- Alex Masmej has sold tokenized versions of himself online.
- He raised $20,000.
- He said he will pay out a share of his income, but the contract isn't enforceable.
Alex Masmej dreams of being a Silicon Valley demi-god. And the 23-year-old Parisian sold himself via an ICO last week to reach that lofty goal.
More specifically, Masmej is selling tokens—called $ALEX—so that true believers in Alex Masmej can buy fractional shares in him and his success.
According to CoinGecko, one $ALEX token is worth $0.01.
What can one do with an $ALEX? What can’t one do? Behold:
- $ALEX hodlers are promised a share of any money he makes in the next three years! (He'll pay out up to a total of $100,000 over three years—the rest is Masmej's to keep).
- $ALEX hodlers can vote on some of his life decisions!
- $ALEX hodlers can request that he promotes them via his social media channels!
Masmej, in return for this new kind of indentured servitude, promises to devote himself to opening up new businesses. He told Decrypt that he has plans to create a decentralized finance startup that focuses on consumer savings. “Not only you could get up to 5X ROI in 3 years, but you can profit from $ALEX market price too,” he proclaimed.
A man named Masmej
Who is this man who puts the chutzpah in ICO? After dropping out of England’s Manchester University in 2017, Masmej co-founded a startup in the UK that matched paper sketches with 3D designers. He said it failed after six months. Next, he moved back to his native Paris to start a meet-up.
Then, in July 2019, Masmej said he moved to San Francisco, California, where he started a crypto-collectibles loans company, RocketNFT, and a decentralized marketing initiative, MarketingDAO, both of which are still functional.
Best of all, and perhaps most magically: In a city known for its insanely high rents, Masmej said he managed to get four months of free rent in San Francisco between July and December 2019 when French billionaire Xavier Niel housed him in his coding school, 42. Masmej said he dropped out of “very early” to focus on his crypto projects.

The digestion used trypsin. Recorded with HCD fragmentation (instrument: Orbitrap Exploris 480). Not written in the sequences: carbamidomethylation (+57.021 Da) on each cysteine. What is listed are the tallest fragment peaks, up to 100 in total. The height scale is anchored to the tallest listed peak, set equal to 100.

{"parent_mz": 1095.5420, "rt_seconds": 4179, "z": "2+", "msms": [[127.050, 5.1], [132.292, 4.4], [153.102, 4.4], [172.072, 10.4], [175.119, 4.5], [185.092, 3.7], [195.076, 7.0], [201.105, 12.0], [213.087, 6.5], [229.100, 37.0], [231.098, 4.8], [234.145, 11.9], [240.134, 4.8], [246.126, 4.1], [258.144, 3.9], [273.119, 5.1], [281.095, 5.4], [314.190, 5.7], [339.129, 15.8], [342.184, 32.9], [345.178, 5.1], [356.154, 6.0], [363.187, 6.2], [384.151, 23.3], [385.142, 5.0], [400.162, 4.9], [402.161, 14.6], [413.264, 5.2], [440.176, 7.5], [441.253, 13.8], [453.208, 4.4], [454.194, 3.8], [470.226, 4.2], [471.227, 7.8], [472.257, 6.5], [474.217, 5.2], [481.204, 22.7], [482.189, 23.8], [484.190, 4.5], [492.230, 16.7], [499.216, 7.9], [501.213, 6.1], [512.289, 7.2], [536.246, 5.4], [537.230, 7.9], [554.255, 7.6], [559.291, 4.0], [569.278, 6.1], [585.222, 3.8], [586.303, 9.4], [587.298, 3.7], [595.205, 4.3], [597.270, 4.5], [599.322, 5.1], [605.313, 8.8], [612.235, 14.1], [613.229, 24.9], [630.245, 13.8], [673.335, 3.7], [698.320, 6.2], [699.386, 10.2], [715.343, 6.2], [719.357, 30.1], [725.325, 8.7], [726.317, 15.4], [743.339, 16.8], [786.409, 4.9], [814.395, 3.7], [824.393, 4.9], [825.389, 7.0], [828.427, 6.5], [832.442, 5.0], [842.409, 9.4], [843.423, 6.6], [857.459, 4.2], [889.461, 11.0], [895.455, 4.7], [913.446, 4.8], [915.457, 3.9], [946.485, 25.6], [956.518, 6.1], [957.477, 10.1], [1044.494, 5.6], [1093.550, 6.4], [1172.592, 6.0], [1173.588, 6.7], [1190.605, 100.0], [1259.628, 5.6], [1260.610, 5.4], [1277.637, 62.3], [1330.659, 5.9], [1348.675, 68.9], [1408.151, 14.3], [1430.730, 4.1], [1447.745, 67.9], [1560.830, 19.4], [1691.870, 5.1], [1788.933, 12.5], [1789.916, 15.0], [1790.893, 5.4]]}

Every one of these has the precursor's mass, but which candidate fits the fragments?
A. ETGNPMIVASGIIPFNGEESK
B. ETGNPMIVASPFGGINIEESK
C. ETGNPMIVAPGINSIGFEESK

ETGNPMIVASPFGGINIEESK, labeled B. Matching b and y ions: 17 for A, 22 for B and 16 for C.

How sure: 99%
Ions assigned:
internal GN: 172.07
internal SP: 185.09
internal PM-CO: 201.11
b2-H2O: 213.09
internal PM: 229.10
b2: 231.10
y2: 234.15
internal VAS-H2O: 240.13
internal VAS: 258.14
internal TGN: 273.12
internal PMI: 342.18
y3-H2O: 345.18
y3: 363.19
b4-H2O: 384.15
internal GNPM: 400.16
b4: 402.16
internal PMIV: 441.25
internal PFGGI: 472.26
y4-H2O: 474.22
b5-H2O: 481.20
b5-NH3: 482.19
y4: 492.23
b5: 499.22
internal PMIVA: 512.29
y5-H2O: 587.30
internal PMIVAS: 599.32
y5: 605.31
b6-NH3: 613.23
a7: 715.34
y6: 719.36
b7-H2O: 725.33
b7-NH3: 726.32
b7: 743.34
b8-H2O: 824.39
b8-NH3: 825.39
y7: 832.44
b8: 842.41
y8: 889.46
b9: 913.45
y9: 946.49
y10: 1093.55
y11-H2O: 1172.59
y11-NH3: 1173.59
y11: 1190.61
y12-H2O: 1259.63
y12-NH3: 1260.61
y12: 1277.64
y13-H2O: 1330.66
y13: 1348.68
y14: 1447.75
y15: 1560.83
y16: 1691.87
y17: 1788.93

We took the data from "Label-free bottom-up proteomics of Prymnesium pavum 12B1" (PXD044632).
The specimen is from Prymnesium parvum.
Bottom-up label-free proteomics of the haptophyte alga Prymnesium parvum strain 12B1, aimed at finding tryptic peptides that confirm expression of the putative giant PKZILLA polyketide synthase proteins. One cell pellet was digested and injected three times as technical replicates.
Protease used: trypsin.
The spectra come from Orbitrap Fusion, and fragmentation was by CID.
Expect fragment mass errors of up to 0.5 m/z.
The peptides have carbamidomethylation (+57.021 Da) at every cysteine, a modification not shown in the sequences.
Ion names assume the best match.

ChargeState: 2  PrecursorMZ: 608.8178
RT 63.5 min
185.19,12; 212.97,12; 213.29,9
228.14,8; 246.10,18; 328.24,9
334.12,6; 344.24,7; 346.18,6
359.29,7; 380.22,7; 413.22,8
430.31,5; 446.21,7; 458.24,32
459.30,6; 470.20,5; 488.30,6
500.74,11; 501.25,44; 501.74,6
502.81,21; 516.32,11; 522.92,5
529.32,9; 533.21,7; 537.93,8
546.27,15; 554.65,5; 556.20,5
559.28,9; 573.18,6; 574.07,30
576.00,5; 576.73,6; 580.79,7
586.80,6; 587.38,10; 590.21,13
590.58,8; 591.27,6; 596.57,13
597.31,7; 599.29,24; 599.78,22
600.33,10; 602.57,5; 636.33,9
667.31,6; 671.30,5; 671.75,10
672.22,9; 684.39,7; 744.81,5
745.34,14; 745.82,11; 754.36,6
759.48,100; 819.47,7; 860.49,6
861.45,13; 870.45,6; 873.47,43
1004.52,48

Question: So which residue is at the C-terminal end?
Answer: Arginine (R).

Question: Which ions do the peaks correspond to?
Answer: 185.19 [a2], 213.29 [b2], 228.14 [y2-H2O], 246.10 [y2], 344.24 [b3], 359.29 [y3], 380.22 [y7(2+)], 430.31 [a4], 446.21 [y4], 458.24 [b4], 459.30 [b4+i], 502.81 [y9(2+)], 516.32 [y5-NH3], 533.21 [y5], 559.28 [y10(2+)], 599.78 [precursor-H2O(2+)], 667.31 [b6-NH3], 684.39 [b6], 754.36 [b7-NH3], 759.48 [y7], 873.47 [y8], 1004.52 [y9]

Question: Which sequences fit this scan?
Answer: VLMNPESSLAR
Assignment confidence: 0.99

Masmej said he is now back in Paris, but intends to move back to San Francisco as soon as he can, and plans to stay there. Hence the token raise. “Moving to SF is also the best place in the west for both capital & tech talents,” he explained. “Most extraordinary people I know live in SF.” Though he wouldn’t yet define himself as extraordinary, “my ‘slope’ has been accelerating in the past year; yet I’m super unproven.”
One wealthy benefactor
Chris Furlong, who runs blockchain consultancy Blockstar Studio, is among the 30 investors in Masmej's ICO. Captivated by the novelty of Masmej's story, Furlong bought 4-5 ETH ($600-$750) worth of the about-to-be-wunderkind.
“I did it because I liked the story,” he told Decrypt. Furlong said he applauded Masmej's innovation within blockchain marketing—like Masmej, Furlong works on product design and marketing, but “can’t code to save my life.”
Furlong is looking to wade deeper into blockchain marketing and product design, and thinks that Masmej “is a good person to know, and a good person to back.” Buying shares in Masmej will net him “connections, access, and network. Someone whose brain I can pick.”
He said he would abstain in most votes that decide Masmej's fate.
Furlong considers his investment in Masmej a digital version of the patronage system, like discovering an emerging artist and “giving them the ability to buy paint, a canvas, and studio space.”
The fine print
Is an investment in Masmej too good to be true? “Since there [are] no legal contracts, I can technically run away with the money,” he said. And even though the $20,000 he’s raised is stored in a public, viewable wallet on the blockchain, Masmej said he “could transparently drain it.”
But the reason he wouldn’t do so is because “it will hurt my reputation amongst those very people I need help from,” he said, citing investors and fellow founders. “My personal brand revolves around transparency,” he said, adding that “it’s more likely that I just don’t make money and pay back very little.”
And what about the SEC, the regulatory body that is vested with enforcing securities laws?
Though Masmej said in his ICO advertisement that his token is not a security, he conceded to Decrypt that “maybe,” those claiming it is might have a point. He is hoping that either way, by raising such a small amount of moolah, from just 30 investors, “the SEC will not care about me,” he said.
In any case, Masmej points out that Block.One raised $4 billion and got a $20 million slap on the wrist. The demi-god wannabe Masmej told us that he is definitely “willing to pay that %” should it come to that.